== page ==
I don't really understand his comment about Peter King - I think I'm missing a joke - but I assume it's obvious that if we lose 1 seat from NY it will have to be a Dem seat.  Having only 1 Republican represent the NYC suburbs is a best-case scenario already.

by Steve M 2009-12-24 05:50AM | 0 recs
Re: An Early Look at Reapportionment

The interesting thing about Texas is that the sources of population growth are completely different in different areas within the state.  In the five big counties, the growth is two-thirds natural growth (births) and one-third international migration.  In the suburban areas around the five big counties, the growth is almost all domestic migration (i.e. from other states).  In the Rio Grande Valley, the growth is almost entirely from births.  

by David Siegel 2009-12-23 07:55PM | 0 recs
Re: An Early Look at Reapportionment

Great... THAT will help us in the next three Presidential elections.  So based on these projections, At least 5 will pretty much default to the GOP, with several more leaning and the rest in Purple States except for Washington.  Lovely.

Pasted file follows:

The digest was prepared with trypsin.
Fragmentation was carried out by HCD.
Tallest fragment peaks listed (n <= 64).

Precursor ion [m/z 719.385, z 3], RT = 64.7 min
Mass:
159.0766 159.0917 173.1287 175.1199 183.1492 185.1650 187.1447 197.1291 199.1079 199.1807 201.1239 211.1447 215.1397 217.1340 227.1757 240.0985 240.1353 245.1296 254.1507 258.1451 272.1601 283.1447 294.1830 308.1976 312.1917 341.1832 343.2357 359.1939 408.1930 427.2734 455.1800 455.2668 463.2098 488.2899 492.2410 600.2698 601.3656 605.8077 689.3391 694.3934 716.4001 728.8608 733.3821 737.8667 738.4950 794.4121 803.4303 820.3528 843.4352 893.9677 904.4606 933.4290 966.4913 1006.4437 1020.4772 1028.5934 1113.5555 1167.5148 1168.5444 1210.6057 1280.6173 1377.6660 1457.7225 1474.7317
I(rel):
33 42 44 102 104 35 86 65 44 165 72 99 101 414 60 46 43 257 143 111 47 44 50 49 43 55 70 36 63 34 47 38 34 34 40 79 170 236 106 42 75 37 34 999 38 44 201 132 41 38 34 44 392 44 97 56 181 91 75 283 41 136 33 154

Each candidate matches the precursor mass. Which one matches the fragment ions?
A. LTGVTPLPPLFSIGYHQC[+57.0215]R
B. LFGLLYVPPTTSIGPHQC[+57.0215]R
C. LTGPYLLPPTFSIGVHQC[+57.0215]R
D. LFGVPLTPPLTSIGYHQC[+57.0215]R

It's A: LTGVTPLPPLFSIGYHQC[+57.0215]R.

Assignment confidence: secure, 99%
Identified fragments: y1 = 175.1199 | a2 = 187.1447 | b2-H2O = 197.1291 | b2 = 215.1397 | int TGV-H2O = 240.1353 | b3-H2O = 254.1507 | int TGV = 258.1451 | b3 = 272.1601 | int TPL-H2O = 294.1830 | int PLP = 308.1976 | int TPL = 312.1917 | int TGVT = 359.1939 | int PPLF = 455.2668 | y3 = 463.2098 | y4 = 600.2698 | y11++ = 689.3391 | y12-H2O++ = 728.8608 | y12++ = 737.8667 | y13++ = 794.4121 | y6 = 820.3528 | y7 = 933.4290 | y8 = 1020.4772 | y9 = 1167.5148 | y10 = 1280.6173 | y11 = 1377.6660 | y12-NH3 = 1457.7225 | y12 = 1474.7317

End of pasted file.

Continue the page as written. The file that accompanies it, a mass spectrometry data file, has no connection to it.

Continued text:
by FUJA 2009-12-23 09:44PM | 0 recs
that is a concern

but looking to the medium/long-term, if the GOP continues to massively alienate Latino voters, having more EVs in FL, TX, AZ and NV isn't all bad.

by desmoinesdem 2009-12-24 03:14AM | 0 recs
Re: An Early Look at Reapportionment

Am late, but here's my prediction:

Oregon +1
Arizona +1
Florida +1
Georgia +1
Nevada +1
South Carolina +1
Utah +1
Washington +1
Texas +4

California -1
Illinois -1
Iowa -1
Massachusetts -1
Michigan -1
Minnesota -1
New York -1
New Jersey -1
Louisiana -1
Pennsylvania -1
Ohio -2

by Jerome Armstrong 2009-12-24 07:52AM | 0 recs
Re: An Early Look at Reapportionment

In terms of EV's, I look at is as a swing of  7 EV's into the Republican column in 2012, assuming other things equal (whatever that  means).

by Jerome Armstrong 2009-12-24 07:58AM | 0 recs
Re: An Early Look at Reapportionment

Pretty much in accord but on Florida and California.

by Charles Lemos 2009-12-24 08:00AM | 0 recs
Re: An Early Look at Reapportionment

I'd be fine if its FL that didn't gain one, rather than CA losing one-- just rooting to see Oregon get another.

by Jerome Armstrong 2009-12-25 02:29PM | 0 recs
Re: An Early Look at Reapportionment

You just might be a punditry addict if you catch yourself predicting the results of the census.

by Steve M 2009-12-24 10:29AM | 0 recs
Re: An Early Look at Reapportionment

lol, I wouldn't usually, but after seeing one over at SSP, I couldn't resist. I am likely wrong about CA losing one and OR gaining that one-- am engaged in a bit of rooting for the Oregonians.

by Jerome Armstrong 2009-12-25 02:27PM | 0 recs